Wow! The CSS Zen Garden is a decade old. Crazy! It’s a true piece of web history …and it’s back!
Tuesday, May 7th, 2013
Monday, May 6th, 2013
Scott points out a really big problem with the current state of the “internet of things”: everyone is inventing their own proprietary walled-garden infrastructure instead of getting together to collaborate on standards.
The single biggest fallacy I want to blow up is this utopian idea that there is this SINGLE thing called ‘The Cloud’. Each company today reinvents their own cloud. The Cloud as a concept is dead and has been for years: we are living within a stormy sky of cranky clouds, all trying to pretend the others don’t exist.
Sunday, May 5th, 2013
A really nice short film about the Willie Clancy Summer School. It makes me want to get back to Miltown Malbay this July.
This looks like it could be a handy app for synchronising a whole bunch of devices when testing. I’ll have to give it a whirl on the device lab.
Also, it has a perfectly fair one-off price, rather than the Mafia-style protection fee model that Adobe uses for Edge Inspect.
Thursday, May 2nd, 2013
A look at how Huffduffer-style forms might improve “conversion”.
Whatever. Let’s face it: it’s just quite nice when a form isn’t just your typical form (which this article makes a good point of mentioning):
Where the traditional sign up form is a regular, everyday brown cow, the mad lib form is a purple cow - a shiny object. We’re naturally easily distracted by, and drawn to, what’s new or out of the ordinary! Take advantage of that.
Aw, my l’il ol’ book is three years old!
To celebrate, you can get 15% off any title from A Book Apart with this discount code for the next few days: HAPPY3RD.
Tuesday, April 30th, 2013
A history lesson from Vint Cerf. I can’t help but picture him as The Architect in The Matrix Reloaded.
When Tim Berners-Lee invented and released the World Wide Web (WWW) design in late 1991, he found an open and receptive internet in operation onto which the WWW could be placed. The WWW design, like the design of the internet, was very open and encouraged a growing cadre of self-taught webmasters to develop content and applications.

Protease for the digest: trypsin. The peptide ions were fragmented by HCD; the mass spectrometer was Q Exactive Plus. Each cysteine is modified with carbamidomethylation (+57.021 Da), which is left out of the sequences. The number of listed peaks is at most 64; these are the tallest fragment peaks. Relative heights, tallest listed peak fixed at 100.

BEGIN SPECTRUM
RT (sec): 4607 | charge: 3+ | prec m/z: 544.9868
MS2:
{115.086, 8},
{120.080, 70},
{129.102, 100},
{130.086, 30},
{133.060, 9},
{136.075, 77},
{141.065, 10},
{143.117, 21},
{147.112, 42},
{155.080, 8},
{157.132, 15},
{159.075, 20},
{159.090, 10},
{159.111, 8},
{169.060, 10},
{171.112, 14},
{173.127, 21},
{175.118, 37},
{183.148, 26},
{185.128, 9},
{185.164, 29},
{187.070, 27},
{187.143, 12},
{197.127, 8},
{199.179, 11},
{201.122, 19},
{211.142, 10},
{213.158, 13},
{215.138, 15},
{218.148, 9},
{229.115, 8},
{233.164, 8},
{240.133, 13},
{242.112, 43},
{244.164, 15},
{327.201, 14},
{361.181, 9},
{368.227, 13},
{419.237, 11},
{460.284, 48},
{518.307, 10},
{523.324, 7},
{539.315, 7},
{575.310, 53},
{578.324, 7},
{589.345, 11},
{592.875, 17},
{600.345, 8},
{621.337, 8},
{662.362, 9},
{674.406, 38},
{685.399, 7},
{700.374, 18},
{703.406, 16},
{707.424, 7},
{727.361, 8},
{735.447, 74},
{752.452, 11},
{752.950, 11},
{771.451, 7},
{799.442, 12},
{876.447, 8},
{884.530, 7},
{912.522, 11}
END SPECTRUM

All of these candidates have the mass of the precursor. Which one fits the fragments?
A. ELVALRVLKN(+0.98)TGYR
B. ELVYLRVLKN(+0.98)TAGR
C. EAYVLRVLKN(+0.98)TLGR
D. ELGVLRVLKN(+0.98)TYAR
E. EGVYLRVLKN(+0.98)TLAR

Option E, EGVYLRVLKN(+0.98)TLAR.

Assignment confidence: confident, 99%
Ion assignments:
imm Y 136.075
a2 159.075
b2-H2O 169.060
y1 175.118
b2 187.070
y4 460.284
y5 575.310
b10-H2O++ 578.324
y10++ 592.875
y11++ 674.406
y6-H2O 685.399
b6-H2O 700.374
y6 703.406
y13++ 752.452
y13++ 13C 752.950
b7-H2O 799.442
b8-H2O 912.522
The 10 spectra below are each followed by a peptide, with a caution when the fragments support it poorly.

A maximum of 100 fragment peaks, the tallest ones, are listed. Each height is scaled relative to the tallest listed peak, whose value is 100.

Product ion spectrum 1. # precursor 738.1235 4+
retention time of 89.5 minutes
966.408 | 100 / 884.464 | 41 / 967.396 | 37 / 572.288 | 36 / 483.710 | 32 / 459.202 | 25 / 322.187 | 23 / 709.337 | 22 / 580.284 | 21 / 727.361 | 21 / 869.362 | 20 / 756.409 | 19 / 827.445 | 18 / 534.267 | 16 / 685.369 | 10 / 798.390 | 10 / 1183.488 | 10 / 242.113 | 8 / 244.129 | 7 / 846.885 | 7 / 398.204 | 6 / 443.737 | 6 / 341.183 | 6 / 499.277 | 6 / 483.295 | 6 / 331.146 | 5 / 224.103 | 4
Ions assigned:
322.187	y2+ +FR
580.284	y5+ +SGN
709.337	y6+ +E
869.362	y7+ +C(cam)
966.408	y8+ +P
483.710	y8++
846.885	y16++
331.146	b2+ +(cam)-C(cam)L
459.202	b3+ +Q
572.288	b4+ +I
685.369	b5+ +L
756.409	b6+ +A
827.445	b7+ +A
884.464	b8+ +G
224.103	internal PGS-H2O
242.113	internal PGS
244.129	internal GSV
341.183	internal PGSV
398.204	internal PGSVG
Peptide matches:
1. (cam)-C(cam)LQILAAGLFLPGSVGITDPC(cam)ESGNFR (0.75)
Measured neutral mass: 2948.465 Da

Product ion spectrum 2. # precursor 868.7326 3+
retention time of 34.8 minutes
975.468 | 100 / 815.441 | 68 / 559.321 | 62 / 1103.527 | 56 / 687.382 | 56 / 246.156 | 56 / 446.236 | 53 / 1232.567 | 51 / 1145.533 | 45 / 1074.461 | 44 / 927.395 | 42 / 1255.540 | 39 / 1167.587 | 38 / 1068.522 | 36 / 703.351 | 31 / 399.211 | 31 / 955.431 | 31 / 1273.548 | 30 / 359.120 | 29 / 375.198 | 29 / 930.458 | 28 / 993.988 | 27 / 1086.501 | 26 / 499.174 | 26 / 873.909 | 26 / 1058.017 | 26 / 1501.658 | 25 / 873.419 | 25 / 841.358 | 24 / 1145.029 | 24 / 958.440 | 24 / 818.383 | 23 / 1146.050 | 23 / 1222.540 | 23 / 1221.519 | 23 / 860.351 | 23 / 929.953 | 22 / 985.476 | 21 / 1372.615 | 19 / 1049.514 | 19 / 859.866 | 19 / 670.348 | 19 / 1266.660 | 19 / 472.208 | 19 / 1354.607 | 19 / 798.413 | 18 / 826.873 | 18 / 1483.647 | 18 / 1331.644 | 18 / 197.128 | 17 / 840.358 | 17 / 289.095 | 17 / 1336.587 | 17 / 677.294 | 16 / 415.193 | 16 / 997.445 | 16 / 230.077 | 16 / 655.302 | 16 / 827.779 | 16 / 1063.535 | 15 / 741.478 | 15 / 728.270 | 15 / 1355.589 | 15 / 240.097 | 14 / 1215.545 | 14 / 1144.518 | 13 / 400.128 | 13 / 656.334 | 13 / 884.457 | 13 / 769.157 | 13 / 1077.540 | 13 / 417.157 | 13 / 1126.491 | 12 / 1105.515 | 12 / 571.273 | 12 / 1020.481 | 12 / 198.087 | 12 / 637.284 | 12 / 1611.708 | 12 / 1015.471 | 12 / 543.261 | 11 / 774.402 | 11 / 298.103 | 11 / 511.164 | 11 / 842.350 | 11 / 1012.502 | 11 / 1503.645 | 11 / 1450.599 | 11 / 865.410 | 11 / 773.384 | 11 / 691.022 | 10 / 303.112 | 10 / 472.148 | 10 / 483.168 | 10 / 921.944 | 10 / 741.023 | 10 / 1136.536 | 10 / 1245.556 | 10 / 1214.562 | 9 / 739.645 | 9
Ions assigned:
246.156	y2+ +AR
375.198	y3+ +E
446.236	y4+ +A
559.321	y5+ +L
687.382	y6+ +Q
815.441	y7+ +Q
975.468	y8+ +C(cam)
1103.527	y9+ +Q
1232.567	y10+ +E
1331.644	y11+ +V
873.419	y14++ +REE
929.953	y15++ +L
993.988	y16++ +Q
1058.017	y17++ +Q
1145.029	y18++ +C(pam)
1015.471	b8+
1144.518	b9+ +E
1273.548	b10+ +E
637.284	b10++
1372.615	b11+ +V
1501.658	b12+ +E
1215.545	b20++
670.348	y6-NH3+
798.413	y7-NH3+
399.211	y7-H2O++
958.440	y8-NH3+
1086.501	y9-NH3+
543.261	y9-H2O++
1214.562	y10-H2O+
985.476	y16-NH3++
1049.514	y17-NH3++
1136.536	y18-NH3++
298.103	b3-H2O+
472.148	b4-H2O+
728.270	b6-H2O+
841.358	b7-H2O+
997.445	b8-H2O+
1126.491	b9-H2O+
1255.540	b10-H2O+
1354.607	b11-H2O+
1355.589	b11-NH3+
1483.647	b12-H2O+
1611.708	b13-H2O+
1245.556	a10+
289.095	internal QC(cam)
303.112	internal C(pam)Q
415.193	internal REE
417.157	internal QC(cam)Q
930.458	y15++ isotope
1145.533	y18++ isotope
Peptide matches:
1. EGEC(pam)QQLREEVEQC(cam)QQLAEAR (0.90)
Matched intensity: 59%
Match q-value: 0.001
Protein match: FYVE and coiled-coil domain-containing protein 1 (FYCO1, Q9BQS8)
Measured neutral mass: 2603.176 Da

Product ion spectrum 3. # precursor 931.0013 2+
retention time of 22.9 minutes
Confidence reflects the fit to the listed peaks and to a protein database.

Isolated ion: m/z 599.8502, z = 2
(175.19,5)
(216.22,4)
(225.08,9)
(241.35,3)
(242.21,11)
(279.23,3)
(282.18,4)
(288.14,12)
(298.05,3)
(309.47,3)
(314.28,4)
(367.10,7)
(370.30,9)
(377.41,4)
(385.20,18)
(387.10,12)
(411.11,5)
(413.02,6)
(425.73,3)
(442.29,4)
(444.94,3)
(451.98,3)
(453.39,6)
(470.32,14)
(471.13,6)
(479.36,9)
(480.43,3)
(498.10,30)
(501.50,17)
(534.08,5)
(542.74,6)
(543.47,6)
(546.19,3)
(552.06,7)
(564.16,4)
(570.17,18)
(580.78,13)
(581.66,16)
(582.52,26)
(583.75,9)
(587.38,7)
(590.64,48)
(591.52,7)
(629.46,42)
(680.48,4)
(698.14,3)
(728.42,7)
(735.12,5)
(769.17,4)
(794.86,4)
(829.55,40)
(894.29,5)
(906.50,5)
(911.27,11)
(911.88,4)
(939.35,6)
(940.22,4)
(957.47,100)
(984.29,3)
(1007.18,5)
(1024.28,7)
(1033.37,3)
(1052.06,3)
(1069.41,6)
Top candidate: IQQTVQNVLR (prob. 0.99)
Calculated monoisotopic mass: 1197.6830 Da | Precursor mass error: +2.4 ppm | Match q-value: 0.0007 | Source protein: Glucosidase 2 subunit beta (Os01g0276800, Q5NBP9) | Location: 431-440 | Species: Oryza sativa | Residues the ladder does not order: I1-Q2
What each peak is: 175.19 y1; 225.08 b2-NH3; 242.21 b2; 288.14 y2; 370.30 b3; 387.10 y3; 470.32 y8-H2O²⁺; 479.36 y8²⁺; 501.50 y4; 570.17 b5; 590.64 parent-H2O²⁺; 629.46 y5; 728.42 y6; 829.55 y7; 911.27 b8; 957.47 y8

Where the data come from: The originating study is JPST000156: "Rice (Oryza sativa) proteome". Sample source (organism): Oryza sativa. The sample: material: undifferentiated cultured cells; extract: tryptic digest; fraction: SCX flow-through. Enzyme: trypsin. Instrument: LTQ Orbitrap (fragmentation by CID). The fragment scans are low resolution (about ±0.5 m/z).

Mark writes about his work with CERN to help restore the first website to its original URL.
I have two young children and I want them to experience the early web and understand how it came to be. To understand that the early web wasn’t that rudimentary but incredibly advanced in many ways.
It was twenty years ago today:
On 30 April 1993 CERN published a statement that made World Wide Web technology available on a royalty free basis, allowing the web to flourish.
Monday, April 29th, 2013
A long-zoom data visualisation.
Some thoughts (and code) on responsive images.
Sunday, April 28th, 2013
Just as every instance of “the cloud” can be replaced with “the moon” or “my butt”, so too can every instance of the word “markets” in business reporting be replaced with the word “dragons”.
James has got you covered with this bookmarklet to do just that.
The dragons reacted strongly to the news.
A design fiction video depicting technology that helps and hinders in equal measure.
The accidental beauty in Google’s autosuggest algorithm.
Saturday, April 27th, 2013
A beautiful short film on the amazing work being done at the Internet Archive, produced on the occasion of their 10 petabyte celebration.
These are mostly just mean …but kinda funny.
Job postings that only use male pronouns.
See, this is why using “they”, while technically incorrect, can often be the least worst option.
A profile in The Guardian of the Internet Archive and my hero, Brewster Kahle (who also pops up in the comments).
A cute little read-only Twitter client from James that only displays fully-formed tweets: no hashtags, no @-replies.
Friday, April 26th, 2013
A handy plugin for Chrome that always you to inspect media query breakpoints and take screenshots at any of them.